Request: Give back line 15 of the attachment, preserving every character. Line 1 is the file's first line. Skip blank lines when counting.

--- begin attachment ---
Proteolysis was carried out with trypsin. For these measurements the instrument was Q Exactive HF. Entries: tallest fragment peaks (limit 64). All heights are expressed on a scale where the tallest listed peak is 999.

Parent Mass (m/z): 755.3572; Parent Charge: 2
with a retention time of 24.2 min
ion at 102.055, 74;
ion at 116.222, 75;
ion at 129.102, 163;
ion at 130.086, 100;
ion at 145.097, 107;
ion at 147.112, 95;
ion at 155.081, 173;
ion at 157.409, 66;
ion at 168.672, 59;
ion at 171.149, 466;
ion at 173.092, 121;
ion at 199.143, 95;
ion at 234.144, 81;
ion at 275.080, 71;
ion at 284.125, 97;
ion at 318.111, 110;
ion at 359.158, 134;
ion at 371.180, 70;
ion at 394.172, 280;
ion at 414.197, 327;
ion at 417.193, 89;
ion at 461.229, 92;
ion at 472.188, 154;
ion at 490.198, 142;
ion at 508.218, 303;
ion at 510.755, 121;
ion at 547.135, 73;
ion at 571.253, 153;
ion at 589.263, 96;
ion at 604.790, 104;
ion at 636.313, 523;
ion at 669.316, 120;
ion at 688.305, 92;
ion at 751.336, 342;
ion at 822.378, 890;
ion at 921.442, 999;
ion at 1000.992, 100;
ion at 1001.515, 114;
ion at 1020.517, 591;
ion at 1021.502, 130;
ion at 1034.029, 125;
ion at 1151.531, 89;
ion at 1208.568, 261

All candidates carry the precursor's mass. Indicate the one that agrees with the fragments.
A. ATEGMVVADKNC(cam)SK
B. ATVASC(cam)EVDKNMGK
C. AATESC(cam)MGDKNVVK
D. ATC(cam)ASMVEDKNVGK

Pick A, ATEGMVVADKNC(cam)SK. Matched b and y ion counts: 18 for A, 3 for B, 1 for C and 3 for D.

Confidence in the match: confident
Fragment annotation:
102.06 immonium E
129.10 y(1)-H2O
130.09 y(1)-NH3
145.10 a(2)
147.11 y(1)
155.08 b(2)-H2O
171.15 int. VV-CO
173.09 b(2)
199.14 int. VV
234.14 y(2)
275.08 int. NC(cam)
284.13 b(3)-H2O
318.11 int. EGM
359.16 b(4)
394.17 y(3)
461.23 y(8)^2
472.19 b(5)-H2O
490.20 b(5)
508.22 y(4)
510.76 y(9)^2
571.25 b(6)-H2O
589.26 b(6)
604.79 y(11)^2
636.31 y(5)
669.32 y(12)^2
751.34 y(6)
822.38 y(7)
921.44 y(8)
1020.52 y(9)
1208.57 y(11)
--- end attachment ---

ion at 199.143, 95;